The Cathay Pacific Group has announced plans to rebrand regional carrier Dragonair as Cathay Dragon, aimed at helping the group capture more traffic growth from the mainland China market.
The rebranding will see Cathay Dragon adopt a new livery, which while still retaining its distinctive red, features a Cathay-style brushwing logo. The livery will first appear on a Cathay Dragon Airbus A330-300 in April, and will be progressively rolled out across the rest of the fleet.
Closely aligning the two brands will “capitalise” on Cathay’s “international brand recognition” while leveraging on the regional subsidiary’s connectivity into Mainland China, says the group.
“Hong Kong is an international aviation hub and also the gateway to China, and it helps to position Cathay Pacific and Cathay Dragon uniquely to capture the explosive traffic growth. Tourism in China is growing quite significantly fast with the volume tripled from 31 million to 109 million over last decade,” says Cathay Dragon’s chief executive Algernon Yau.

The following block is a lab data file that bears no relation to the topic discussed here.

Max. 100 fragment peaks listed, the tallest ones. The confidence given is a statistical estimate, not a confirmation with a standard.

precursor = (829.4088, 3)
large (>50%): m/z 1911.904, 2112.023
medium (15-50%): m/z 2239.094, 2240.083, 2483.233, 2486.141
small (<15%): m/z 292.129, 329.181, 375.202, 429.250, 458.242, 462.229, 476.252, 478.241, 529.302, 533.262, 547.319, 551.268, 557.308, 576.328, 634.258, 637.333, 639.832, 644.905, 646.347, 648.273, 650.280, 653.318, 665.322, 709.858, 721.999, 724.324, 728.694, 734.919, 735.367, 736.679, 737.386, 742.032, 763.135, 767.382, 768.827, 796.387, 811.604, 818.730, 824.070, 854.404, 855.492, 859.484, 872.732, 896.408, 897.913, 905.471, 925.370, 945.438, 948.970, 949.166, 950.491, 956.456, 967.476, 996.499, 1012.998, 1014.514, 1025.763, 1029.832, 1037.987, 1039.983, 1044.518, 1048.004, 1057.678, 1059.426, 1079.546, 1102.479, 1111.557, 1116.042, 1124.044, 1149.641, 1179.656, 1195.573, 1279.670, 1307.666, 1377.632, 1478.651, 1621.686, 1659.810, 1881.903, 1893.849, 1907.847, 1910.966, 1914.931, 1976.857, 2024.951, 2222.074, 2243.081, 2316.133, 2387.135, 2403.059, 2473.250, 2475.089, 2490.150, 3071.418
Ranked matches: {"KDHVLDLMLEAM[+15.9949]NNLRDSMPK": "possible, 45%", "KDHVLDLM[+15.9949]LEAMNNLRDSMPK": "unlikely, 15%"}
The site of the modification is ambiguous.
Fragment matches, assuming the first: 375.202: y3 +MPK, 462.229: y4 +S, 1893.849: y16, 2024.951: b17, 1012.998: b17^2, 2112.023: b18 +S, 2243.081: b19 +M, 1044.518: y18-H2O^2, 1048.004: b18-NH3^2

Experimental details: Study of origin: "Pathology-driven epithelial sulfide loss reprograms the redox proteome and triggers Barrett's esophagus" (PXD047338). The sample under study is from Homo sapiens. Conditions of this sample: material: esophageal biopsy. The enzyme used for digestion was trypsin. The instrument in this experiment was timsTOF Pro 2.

Cathay chief executive Ivan Chu says the rebranding will also provide passengers a more seamless brand experience, making it “more apparent” for those flying through the two carriers’ networks that they are flying within the Cathay family.
Cathay Pacific and Cathay Dragon will remain as two separate airlines, operating under their own licences. Last year, the carriers together carried 34 million passengers.
FlightMaps Analytics shows that Cathay Dragon serves 20 points across mainland China. It also has services to Japan, Korea, India and destinations in Southeast Asia. It currently operates 42 Airbus jets comprising 19 A330s, 15 A320s and eight A321s.